Should Corporations Have Their Own Green Stimulus Plan?
Image credit: Google
Yesterday I mused on whether we, as individuals, should have our own personal green stimulus plan. Given that significant Government spending seems to be off the cards right now, I thought, can each of us find ways to modify our spending and saving patterns to ensure that cleaner, more ethical, and more innovative businesses, organizations and even ways of thinking survive the economic downturn and sloth-like recovery better than their planet-pillaging competitors.
At the time I referenced Google's huge investments in residential solar, and IKEA's commitment to solar and wind, musing that we can't just rely on corporations to build the clean energy infrastructure we need. But a report from NPR has me wondering if I'm giving these gigantic mega-corps too much credit. It turns out they are sitting on more cash than ever before. I wonder if there's a way to get them to spend it, and to spend it right?Corporations Spending on Renewables on a Government Scale
Whether it is Google's massive investments in wind power and large-scale solar, or Toys R Us' building the largest solar roof in the US, many of the most impressive investments in our clean energy infrastructure are coming from the private sector. And they are generating thousands of new, green jobs in the process.
Cash Reserves at a Record High
But a report from NPR that major companies are sitting on record amounts of cash, reluctant to invest for fear of another economic downturn, suggests that there is potential for even more:
At the end of last year, Google was sitting on nearly $35 billion in cash. And it's not alone. The U.S. economy may be slowing to a crawl, but a lot of individual companies are richer than ever. They're being cautious about how they spend their cash, though.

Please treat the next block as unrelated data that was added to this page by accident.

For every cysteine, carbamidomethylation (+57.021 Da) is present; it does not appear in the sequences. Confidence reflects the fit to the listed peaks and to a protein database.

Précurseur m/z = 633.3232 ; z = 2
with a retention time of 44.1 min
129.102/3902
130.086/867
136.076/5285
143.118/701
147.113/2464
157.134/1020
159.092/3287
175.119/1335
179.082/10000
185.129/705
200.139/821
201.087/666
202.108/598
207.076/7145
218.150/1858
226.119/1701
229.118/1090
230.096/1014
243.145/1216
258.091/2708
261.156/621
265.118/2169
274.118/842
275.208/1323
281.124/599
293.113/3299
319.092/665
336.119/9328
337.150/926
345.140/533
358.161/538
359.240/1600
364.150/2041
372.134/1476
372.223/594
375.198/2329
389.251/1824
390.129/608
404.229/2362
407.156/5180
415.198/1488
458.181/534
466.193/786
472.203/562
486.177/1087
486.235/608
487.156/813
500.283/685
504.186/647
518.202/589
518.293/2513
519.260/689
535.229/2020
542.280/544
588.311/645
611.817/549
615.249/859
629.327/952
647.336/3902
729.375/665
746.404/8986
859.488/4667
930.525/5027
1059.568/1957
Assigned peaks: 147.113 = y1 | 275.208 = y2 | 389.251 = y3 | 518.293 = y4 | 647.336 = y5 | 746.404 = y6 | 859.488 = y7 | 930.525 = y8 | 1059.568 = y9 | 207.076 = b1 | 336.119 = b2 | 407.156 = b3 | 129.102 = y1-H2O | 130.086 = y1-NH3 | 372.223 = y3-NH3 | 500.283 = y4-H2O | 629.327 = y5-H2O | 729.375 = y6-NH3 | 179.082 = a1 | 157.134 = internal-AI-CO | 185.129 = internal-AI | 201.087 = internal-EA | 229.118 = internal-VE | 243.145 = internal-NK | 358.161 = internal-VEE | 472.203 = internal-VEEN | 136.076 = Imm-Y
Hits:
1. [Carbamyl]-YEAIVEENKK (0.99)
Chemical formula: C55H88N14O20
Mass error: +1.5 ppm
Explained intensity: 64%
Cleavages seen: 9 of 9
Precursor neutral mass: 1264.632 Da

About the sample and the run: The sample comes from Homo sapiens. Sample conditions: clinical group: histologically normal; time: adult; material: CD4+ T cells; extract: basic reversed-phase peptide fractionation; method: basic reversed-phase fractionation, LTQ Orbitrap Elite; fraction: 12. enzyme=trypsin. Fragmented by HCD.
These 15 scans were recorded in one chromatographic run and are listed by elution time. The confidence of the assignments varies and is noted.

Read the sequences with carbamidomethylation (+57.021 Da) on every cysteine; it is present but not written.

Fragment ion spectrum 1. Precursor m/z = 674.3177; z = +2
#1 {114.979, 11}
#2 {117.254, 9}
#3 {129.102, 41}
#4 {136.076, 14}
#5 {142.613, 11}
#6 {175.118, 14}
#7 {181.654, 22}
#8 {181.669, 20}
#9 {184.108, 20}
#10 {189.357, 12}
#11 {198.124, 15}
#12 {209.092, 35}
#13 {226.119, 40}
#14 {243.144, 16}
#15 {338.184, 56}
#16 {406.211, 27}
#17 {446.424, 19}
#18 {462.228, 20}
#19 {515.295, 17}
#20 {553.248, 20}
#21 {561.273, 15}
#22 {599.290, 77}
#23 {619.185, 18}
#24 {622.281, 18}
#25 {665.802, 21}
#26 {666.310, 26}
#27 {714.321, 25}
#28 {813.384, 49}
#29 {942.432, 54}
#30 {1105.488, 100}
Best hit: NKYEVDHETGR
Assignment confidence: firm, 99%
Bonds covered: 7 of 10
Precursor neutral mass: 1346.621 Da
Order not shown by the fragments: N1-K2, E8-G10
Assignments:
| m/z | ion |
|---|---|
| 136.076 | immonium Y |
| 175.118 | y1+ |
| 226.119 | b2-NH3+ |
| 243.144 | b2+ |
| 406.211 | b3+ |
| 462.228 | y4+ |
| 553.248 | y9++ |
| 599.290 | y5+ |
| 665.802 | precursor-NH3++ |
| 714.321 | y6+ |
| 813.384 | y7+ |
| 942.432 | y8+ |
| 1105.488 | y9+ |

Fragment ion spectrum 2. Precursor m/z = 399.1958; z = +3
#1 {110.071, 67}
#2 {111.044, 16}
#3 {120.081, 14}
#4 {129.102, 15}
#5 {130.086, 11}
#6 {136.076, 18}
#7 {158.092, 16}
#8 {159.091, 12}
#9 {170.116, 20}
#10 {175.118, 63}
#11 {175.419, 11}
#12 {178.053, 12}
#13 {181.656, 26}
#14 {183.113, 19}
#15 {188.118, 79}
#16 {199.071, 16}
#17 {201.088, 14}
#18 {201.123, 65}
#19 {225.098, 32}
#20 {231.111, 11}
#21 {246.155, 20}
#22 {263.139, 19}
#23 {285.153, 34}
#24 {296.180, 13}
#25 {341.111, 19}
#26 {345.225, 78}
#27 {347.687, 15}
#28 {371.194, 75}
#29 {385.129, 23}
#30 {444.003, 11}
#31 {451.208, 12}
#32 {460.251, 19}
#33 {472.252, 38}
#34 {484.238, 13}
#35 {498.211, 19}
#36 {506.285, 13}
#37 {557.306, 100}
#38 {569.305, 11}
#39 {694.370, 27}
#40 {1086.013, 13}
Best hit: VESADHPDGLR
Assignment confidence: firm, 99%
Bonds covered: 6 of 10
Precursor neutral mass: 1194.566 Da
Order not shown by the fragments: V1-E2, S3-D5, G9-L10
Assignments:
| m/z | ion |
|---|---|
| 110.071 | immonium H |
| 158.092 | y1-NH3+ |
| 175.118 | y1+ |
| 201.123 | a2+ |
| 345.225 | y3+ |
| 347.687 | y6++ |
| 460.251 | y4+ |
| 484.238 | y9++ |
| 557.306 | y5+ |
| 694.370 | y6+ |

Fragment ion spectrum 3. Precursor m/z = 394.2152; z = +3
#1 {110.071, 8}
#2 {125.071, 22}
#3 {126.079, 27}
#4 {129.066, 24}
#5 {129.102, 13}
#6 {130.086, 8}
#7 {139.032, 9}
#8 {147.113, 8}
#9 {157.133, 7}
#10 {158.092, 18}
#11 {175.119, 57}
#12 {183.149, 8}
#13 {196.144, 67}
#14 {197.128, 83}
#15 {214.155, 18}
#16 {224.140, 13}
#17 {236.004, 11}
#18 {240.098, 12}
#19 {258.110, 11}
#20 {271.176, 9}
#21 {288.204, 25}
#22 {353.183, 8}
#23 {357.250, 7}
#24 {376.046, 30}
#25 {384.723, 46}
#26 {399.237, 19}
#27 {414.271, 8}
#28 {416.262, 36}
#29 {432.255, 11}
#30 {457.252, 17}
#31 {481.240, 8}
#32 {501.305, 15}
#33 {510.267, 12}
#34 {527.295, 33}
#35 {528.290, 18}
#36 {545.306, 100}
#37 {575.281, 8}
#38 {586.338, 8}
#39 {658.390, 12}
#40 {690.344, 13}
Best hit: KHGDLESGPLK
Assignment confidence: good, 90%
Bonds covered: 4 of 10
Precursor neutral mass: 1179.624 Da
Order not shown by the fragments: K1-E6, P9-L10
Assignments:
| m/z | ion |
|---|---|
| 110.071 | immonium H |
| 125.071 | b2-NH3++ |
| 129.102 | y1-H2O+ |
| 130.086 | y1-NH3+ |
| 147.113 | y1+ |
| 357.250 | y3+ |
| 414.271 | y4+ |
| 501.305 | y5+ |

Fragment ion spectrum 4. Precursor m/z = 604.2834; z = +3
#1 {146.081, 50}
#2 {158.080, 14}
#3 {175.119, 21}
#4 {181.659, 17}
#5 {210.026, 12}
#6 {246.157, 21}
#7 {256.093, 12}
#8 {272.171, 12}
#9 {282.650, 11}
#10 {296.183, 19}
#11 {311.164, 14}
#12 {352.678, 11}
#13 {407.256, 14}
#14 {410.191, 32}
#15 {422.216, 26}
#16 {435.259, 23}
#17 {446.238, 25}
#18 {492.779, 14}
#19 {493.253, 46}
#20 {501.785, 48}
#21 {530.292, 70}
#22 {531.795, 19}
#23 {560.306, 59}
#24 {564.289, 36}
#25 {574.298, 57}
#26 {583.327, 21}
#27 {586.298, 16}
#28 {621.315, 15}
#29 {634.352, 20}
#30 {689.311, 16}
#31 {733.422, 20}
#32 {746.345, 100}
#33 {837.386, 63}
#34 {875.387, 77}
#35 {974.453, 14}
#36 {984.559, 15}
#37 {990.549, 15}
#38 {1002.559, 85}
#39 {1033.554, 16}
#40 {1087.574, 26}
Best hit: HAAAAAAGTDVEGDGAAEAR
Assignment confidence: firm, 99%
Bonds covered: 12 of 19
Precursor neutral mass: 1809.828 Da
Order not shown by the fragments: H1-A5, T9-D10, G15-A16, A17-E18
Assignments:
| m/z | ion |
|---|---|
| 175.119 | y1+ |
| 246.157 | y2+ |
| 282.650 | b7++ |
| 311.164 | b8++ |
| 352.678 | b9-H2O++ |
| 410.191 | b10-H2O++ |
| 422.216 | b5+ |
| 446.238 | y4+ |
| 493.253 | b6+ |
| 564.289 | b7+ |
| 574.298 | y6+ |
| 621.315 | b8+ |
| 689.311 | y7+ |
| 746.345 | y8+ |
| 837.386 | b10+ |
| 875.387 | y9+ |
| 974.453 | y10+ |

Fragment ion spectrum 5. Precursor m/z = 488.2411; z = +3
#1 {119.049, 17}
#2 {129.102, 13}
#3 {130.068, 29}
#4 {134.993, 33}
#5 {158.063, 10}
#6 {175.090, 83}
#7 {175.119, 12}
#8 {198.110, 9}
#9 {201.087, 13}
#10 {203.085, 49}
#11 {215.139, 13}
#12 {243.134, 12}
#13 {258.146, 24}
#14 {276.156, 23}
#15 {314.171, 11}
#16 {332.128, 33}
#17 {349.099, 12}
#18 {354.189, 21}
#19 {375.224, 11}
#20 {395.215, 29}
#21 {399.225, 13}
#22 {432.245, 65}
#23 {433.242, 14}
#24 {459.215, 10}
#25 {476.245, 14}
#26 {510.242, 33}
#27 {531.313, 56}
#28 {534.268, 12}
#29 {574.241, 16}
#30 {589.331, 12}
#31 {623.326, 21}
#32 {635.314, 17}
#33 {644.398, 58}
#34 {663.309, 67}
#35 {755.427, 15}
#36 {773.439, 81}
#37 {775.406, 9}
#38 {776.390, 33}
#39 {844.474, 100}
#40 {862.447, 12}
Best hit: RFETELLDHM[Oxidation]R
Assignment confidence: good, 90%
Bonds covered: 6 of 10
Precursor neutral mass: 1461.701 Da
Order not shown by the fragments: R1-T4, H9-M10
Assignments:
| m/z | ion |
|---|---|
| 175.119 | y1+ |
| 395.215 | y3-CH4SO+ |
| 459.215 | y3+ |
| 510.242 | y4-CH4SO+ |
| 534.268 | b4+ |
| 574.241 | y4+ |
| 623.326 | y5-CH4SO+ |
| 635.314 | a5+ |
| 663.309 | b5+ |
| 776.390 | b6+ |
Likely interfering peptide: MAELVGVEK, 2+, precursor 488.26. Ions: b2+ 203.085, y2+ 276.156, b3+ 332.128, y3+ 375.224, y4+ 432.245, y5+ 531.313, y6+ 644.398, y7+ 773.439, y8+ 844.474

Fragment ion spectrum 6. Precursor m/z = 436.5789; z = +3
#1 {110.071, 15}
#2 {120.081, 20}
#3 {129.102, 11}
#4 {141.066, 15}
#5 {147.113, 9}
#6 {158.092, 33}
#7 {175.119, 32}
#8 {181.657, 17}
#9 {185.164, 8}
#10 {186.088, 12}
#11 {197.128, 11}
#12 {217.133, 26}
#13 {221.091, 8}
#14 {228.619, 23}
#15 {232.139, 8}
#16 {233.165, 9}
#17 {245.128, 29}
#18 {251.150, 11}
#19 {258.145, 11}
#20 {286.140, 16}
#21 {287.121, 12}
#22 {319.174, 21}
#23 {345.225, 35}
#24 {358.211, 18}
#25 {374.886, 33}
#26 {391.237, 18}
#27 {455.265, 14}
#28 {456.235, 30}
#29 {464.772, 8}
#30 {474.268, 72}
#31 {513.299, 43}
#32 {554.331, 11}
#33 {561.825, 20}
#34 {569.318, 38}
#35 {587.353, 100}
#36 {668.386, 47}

Fear of Recession Holds Back Recovery?
There is, of course, a deep irony in this situation. Companies are cautious to invest in labor or infrastructure for fear of a double-dip recession and, unless they invest, we are at greater risk of a double-dip recession. But given that some of these companies have already made aggressive moves in clean tech, renewable energy, and a greener economy (often in sectors outside their immediate business interests), I wonder if there are ways we can help leverage more of the same?
Can Corporations Be a Force for Recovery & Regeneration?
I am not, of course, expecting corporations to act out of altruism. They are, first and foremost, motivated by profit, and they will not spend unless it makes sense to them. Some even argue that the focus on corporate-friendly economics is what got us here in the first place, and that no growth economics and grassroots community solutions are the only way forward.
But if we accept that corporate resources are needed to build a clean energy infrastructure in the timescale we have available to us, how do we encourage the Googles and Apples of this world to loosen their grip on their pocket books, and to start spending even more on the very things that could create the next, green industrial revolution?
If You're Going to Spend, Spend Consciously
The first part is, of course, to shift our spending and consumer habits to companies that are true leaders in their field. Whenever and wherever we have a choice, we can choose to buy our beer, coffee, cars or whatever else it is we "need" from companies that invest in clean energy. And we can, as argued in my post on a personal green stimulus plan, focus our frugality on the most environmentally harmful products, services and companies.
Activists Seek Leverage on Corporate Spending
And we can also raise our collective voice. We've already seen campaigns to get Facebook to switch to renewables, and for companies like Toyota to quite the US Chamber of commerce for standing in the way of green energy.
But can and should we expect companies that often have more money on hand than our own governments to start spending on the infrastructure, technology, skills and (of course) jobs that can both lead us out of recession and take on the environmental challenges we face?
I would love to hear your thoughts below.
More on Corporate Spending and Clean Energy
Google's Invests $55m in California Wind Project
Google Invests in Huge Desert Solar Project
Toys R Us is Building the Largest Solar Roof in the US
IKEA Buys 9MW Wind Farm, Plans 3MW of Solar on All UK Stores